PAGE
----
Alfred Kralik (James Stewart) and Klara Novak (Margaret Sullavan) work together at Matuschek & Co. gift shop. Alfred is Matuschek's most long-standing employee at 9+ years. Klara is hired under his supervision when she sold, at high cost, a musical cigarette box disguised as a candy box to a larger woman, with the music being a warning not to eat so much. As the days pass, the two begin to loathe one another at work - while at…
I feel like one of those old kooks, a man of the times from the old era of doing things in wanting to use the cliched phrase to begin this review:
"They don't make em' like they use to!"
Not because I am a man, but I have never been a big fan of the Romantic-Comedy sub genre or Rom-com's as they are now popular abbreviated into. The reason for this is about 90% of the ones you see today are nothing more than formulamatic trash that pump out the same cliche and predictable stories. Their only draw to bring in audiences is to always interchange the actors (more like celebrities as the more famous the better, talent not always…
You've Got Mail is a loose remake of this simple cute movie.
Pretty standard film altogether but it's greatly enriched by unusually witty and good writing and Jimmy Stewart's usual low-key charm - which really is not me putting down Jimmy Stewart, because I love that man and will watch anything he is in - but it's elevated by this almost proto-Altman-esque pre-occupation with the shop that these two employees (Sullavan and Stewart) work at and the live's of the owner and co-workers.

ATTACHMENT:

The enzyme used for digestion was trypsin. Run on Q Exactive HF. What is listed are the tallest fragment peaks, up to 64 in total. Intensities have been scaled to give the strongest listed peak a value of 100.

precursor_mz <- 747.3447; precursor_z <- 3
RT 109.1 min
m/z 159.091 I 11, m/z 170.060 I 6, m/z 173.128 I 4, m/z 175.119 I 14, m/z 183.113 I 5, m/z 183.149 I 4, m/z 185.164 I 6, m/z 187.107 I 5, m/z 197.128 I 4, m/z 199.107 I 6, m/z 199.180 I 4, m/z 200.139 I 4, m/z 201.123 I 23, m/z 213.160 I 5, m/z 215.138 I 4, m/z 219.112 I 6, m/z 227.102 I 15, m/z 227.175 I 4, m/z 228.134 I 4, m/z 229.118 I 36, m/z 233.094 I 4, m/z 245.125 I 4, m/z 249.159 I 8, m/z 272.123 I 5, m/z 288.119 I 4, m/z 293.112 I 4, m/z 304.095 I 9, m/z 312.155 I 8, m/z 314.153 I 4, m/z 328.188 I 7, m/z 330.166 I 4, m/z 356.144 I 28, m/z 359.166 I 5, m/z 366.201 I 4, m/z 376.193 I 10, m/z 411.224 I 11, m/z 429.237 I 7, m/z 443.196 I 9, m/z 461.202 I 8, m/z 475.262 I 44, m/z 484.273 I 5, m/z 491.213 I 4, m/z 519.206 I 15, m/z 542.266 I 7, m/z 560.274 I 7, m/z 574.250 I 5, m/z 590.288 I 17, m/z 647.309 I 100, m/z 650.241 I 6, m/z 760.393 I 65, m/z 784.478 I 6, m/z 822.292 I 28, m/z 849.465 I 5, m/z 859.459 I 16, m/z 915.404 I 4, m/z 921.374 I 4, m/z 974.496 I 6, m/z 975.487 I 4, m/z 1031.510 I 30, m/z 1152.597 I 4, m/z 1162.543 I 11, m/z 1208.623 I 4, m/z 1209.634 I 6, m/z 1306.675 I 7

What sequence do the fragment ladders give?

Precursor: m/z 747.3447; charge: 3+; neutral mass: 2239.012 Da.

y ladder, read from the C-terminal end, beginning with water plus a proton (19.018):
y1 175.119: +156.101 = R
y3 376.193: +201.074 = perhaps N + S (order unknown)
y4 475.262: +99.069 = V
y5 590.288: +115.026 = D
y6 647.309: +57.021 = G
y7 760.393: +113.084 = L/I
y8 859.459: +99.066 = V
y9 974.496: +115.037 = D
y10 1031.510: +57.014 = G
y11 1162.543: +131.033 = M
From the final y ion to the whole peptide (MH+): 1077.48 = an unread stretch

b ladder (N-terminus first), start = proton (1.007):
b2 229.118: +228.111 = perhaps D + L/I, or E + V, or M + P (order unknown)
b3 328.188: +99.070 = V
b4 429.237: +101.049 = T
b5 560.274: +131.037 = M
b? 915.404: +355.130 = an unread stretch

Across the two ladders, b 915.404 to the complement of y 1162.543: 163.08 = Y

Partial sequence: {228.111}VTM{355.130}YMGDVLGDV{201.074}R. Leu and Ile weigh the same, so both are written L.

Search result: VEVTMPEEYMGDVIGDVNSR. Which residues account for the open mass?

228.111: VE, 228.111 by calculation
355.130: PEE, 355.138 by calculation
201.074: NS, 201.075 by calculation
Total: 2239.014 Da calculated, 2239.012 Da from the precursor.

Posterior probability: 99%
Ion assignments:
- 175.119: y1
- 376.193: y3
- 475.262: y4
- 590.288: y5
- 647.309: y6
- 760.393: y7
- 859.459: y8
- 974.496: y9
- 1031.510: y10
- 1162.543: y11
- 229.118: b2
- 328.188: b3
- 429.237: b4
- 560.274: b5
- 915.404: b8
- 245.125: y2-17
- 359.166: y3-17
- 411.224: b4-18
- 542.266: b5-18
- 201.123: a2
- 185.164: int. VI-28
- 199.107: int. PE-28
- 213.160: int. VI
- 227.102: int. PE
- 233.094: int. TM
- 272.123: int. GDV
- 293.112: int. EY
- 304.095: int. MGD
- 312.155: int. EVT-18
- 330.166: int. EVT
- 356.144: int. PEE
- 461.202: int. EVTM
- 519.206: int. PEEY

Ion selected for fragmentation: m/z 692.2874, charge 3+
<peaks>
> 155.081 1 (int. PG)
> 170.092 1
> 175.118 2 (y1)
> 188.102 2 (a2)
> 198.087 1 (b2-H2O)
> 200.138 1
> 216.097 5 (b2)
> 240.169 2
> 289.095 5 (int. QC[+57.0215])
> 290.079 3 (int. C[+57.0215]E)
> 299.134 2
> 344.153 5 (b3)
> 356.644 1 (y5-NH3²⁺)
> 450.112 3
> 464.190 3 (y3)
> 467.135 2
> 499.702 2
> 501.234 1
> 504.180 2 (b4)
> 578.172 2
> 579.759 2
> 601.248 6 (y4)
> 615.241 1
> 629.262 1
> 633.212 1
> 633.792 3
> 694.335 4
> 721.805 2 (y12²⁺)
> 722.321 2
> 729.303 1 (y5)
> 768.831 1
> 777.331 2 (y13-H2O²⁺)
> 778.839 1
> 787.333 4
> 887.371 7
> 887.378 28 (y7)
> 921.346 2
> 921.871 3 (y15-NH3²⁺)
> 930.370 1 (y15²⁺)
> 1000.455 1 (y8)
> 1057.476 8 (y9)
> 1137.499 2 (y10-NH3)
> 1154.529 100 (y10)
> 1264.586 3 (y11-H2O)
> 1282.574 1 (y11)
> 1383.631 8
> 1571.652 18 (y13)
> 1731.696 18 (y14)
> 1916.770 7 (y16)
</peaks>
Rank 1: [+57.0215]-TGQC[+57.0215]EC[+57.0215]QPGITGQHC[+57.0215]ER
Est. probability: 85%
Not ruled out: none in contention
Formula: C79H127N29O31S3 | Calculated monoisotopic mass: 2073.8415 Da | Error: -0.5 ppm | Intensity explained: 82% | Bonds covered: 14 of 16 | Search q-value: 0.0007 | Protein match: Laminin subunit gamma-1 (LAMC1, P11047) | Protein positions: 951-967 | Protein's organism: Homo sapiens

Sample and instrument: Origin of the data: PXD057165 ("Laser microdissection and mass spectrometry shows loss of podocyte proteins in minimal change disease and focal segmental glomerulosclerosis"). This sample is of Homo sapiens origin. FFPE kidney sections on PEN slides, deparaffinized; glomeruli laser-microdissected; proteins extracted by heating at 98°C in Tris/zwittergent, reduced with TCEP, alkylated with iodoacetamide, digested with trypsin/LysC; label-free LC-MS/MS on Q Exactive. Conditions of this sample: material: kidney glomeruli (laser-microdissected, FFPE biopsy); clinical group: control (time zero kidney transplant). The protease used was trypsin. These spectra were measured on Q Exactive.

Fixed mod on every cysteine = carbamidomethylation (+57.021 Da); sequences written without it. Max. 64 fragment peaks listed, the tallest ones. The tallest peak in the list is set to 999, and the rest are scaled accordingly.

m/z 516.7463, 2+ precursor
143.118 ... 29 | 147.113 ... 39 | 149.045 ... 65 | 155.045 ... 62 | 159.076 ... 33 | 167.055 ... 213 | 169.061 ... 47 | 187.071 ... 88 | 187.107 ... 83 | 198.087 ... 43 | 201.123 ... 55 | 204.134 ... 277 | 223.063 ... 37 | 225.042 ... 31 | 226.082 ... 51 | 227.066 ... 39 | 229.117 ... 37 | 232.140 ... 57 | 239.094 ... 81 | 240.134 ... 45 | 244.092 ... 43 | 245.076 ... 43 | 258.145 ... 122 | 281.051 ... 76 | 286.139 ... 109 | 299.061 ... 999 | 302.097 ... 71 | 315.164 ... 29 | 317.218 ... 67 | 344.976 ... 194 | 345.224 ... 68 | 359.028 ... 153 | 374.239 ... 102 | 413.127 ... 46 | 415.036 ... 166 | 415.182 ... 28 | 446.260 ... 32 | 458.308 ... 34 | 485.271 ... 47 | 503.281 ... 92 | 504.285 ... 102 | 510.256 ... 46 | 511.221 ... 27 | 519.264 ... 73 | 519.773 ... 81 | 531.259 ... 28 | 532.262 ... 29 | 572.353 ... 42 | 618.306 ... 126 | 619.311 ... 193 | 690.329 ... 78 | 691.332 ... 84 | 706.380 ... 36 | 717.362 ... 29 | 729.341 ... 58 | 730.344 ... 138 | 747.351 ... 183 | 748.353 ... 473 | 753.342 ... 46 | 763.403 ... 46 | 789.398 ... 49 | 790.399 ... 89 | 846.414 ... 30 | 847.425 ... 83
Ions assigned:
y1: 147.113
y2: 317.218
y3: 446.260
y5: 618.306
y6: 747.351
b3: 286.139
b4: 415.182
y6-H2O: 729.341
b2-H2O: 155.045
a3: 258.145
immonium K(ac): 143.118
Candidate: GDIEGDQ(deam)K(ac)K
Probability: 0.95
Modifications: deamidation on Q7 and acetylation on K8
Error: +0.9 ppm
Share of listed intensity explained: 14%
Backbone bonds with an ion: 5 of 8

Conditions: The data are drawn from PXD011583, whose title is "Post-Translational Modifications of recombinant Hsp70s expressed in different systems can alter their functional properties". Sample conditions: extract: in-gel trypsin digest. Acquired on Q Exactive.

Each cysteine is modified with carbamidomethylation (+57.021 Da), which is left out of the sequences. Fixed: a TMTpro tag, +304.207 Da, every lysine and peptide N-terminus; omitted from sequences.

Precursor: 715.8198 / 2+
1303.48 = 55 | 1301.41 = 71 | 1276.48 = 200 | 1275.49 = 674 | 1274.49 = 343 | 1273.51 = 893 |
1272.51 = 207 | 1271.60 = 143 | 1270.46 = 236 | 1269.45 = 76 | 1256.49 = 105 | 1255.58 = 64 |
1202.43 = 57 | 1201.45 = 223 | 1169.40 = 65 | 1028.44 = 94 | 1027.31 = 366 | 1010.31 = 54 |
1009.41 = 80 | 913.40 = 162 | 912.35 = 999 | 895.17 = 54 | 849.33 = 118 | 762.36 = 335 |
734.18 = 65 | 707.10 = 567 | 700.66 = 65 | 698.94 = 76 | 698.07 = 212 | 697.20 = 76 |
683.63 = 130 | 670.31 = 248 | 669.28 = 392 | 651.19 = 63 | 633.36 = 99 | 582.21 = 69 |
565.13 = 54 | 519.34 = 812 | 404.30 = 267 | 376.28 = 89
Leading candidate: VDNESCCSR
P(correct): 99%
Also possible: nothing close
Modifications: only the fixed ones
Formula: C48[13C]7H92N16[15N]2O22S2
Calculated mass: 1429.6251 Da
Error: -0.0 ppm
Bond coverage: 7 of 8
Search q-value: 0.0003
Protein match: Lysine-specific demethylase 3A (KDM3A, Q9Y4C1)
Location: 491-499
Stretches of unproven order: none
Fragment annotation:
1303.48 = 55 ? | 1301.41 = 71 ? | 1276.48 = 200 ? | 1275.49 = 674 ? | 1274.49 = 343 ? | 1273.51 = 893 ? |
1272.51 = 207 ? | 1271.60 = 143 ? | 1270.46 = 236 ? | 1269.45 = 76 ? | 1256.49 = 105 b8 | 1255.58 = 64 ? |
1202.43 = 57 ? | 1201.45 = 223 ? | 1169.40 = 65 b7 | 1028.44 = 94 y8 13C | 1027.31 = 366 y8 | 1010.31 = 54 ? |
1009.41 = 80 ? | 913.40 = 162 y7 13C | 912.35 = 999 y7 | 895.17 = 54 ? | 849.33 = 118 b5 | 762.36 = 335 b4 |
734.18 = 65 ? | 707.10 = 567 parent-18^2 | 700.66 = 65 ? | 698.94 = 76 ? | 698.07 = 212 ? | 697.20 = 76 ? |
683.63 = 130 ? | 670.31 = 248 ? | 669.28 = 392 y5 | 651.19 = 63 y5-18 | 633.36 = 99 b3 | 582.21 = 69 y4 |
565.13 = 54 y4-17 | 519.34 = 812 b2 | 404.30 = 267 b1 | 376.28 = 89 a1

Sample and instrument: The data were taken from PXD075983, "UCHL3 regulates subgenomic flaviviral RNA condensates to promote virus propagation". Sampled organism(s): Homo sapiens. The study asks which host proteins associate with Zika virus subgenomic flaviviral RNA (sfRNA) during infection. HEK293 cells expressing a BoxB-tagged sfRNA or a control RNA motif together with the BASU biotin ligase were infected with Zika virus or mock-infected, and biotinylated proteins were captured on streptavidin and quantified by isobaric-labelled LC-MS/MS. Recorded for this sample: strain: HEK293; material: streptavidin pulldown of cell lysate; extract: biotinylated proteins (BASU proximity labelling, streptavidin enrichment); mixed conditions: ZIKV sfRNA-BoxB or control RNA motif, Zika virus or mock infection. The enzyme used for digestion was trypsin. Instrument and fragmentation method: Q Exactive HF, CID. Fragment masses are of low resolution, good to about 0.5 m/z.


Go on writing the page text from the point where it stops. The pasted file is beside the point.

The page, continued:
Υπέροχο romcom! ♥ ♥ ♥
I never realized that romantic comedies with godly camerawork existed. Though this film lacks profundity, Lubitsch compromises by creating a soul-rending community of complex characters, as well as a multi-faceted plot which only partially revolves around the romantic tension between Novak and Kralik.
Lubitsch's ability to tease the audience complements the structure of this film perfectly. Though the audience is aware of the secret discussion via letter, Kralik finds out a third of the way through the film, and even then the secret isn't slipped for a very long time after this. The anticipation and distress Novak feels can be easily understood, and thus we feel connected to the film, creating a dimension of empathy which is a very difficult concept to achieve, particularly within this genre. Arguably one of the greatest rom-coms of all time.